Argo is a 2012 historical spy thriller film directed by and starring Ben Affleck. With a script by Chris Terrio, Argo marks the first time Affleck has directed a film that he didn’t also write. Argo also stars Bryan Cranston, Alan Arkin, and John Goodman. Argo is based upon the true story of the “Canadian Caper” during the Iranian Hostage Crisis of 1979-1981. In particulat, Terrio’s script is based upon two works, The Master of Disguise by Antonio Mendez, and an article published in 2007 in Wited called The Great Escape.

The film opens right off the bat with a very interesting and well-made opening sequence that sets the backdrop for the events. This does a very good job of establishing the antagonists, (although I don’t know if they can really be called that, there’s no one set villian in the film) instead of doing what I feel a lot of films do, which is to simply tell the audience “these people are bad” and let the audience run with it without further explanation.

Six people working at the American embassy were able to sneak out right before the protestors flooded the embassy and took sixty people hostage. They were able to escape to the residence of Canadian ambassador Ken Taylor, and would remain there for quite some time.

Affleck plays real life CIA exfiltration specialist Antonio Mendez. When the hostage crisis began, the White House blamed the CIA for not giving earlier warning of the possible revolution that did in fact spur from violent protests. Mendez and his assets are frozen in place and he is more or less put on furlough. 10 weeks after the hostage crisis began, both the U.S. and Canadian governments get antsy over what the CIA informally deemed “The Houseguests,” and demand that the six are exfiltrated from Iran. After shooting down some horrible suggestions from the U.S. State Department about how to effectively exfiltrate the group, Mendez gets a crazy idea while watching Battle for the Planet of the Apes; he concocts a cover story about how The Houseguests are a Canadian film crew in Iran to film Argo, a low budget sci-fi flick.

In order to make the plan airtight, Mendez works with Hollywood producer Lester Siegel, a composite character created for the film played by Alan Arkin, and real-lide legendary makeup artist John Chambers, played by John Goodman. Chambers recieved worldwide recognition as the man behind the then-revolutionary make-up effects for the 1968 film The Planet of the ApesChambers recieved an honorary Oscar for his work, as Make-Up or prosthetics were not considered a category at the time. He is also the person who gave Spock and the rest of the Vulcans their iconic pointy ears and also worked on the pilot episode for the original 1966 Mission: Impossible television series, which made complicated latex masks and disguises par for the course for the franchise even today. Before Argo, Chambers previously performed contract work for the CIA developing disguise kits for overseas agency personel. Chambers eventually recieved the Intelligence Medal of Merit for his role in the Canadian Caper, but due to the classified nature of the operation, he did not recieve recognition until several years after the fact.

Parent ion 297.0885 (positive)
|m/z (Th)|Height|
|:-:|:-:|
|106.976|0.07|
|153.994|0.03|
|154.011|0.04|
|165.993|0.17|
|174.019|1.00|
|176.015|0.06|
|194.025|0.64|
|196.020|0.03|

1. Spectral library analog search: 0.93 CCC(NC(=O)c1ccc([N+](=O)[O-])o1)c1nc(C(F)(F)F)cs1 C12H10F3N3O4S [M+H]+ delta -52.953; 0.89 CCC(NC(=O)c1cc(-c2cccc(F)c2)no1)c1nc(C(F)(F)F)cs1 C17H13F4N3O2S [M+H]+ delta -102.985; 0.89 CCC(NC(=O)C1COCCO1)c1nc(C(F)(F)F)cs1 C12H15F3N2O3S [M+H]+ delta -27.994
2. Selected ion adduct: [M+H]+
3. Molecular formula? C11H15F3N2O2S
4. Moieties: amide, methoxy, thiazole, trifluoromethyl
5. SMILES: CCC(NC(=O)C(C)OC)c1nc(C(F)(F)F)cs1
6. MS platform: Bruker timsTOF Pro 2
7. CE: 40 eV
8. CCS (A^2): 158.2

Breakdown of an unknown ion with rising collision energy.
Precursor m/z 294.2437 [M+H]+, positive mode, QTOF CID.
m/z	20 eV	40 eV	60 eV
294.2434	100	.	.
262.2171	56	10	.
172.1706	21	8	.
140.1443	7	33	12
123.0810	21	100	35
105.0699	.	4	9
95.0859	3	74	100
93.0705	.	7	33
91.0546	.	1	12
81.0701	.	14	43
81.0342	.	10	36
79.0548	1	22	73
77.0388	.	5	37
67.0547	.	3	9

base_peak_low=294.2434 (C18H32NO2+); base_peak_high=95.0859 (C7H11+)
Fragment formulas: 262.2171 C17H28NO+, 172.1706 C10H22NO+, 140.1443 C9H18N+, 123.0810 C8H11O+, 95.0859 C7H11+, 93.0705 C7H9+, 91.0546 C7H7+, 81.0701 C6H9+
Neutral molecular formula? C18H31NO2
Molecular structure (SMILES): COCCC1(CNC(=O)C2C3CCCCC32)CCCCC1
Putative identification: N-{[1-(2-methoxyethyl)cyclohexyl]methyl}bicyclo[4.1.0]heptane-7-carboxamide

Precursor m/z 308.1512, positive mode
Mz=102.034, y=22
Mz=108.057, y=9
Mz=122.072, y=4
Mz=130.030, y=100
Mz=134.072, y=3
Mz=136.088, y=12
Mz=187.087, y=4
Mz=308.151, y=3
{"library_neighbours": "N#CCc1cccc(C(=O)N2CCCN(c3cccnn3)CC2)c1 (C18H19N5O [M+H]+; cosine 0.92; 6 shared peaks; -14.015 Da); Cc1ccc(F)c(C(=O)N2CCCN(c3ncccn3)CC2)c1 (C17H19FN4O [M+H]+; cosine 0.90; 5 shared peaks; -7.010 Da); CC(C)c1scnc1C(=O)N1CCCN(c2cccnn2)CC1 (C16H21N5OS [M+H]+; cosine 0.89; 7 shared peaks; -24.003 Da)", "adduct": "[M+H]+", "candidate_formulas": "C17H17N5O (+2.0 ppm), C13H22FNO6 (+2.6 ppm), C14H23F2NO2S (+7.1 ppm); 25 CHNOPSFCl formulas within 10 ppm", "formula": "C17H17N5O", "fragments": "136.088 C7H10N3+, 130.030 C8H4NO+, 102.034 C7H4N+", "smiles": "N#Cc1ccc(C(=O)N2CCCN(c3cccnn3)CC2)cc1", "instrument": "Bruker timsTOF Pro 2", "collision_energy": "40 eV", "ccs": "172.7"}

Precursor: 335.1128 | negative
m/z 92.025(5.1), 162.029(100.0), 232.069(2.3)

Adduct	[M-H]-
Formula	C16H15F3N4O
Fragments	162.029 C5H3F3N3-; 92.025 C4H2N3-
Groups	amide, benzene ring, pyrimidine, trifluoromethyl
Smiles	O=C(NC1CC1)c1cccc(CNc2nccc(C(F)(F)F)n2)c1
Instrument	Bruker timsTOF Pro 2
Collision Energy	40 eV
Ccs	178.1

Argo is a very good film. The entire film feels like a throwback to a classic episode of Mission: Impossible, in which a complex and intracate plan would be developed using a varied group of independent contractors in order to achieve a rather complex goal. Newcomer Chris Terrio’s script is quite excellent. It is very intense, yet also extremely methodical. It is very serious, yet also very humorous, extremely so in fact, mostly due to the comedic talents of both John Goodman and Alan Arkin.

As you can see, the humor in the film provided by these comedic actors is injected into the film in such a way that it doesn’t detract or comprimise the gravity of the scary, dangerous, and tenuous situation that is the crux of the entire film. It is very organic and not at all out of place.

Terrio’s script is very well-balenced and the pacing never feels off. Just like the plan, the film moves like clockwork. Well, I mean, the plan mostly moved like clockwork.

Argo is a tense thriller with genuine comedic moments that do not derail, but rather enhance, the film. Ben Affleck is a very good actor who pairs up well against the extremely talented Bryan Cranston, who plays Antonio’s CIA supervisor, as well as meshing with comedic talent such as Alan Arkin and John Goodman. The film is a very well-written and very good opening for newcomer Chris Terrio, historical innaccuracies being disregarded. The film also has a great era-appropriate soundtrack that includes such bands as Dire Straits, The Rolling Stones, Booker T and the MG’sand Van Halen, and makes me even more proud of the knowledge I gained from that History of Rock n’ Roll class in high school. In addition to the catchy rock classics, Argo features a very effective instrumental soundtrack engineered by Alexandre Desplat.

I’ve said this many times before and will probably continue to say it: Ben Affleck is a masterful director who knows exactly what he’s doing. I have been reviewing his directorial filmography because it is highly likely that he will be directing a standalone Batman film at some point for the DC Extended Universe. Based on the fact that his prior directorial efforts have been indesputable slam dunks, and his upcoming fourth film Live By Night (which he will also be writing the screenplay for), based on Gone, Baby, Gone progenitor Dennis Lehane‘s 2012 historical crime fiction novel of the same name, is shaping up to be another potentially great film for Affleck, I cannot what to see what his plans are for the Batman character.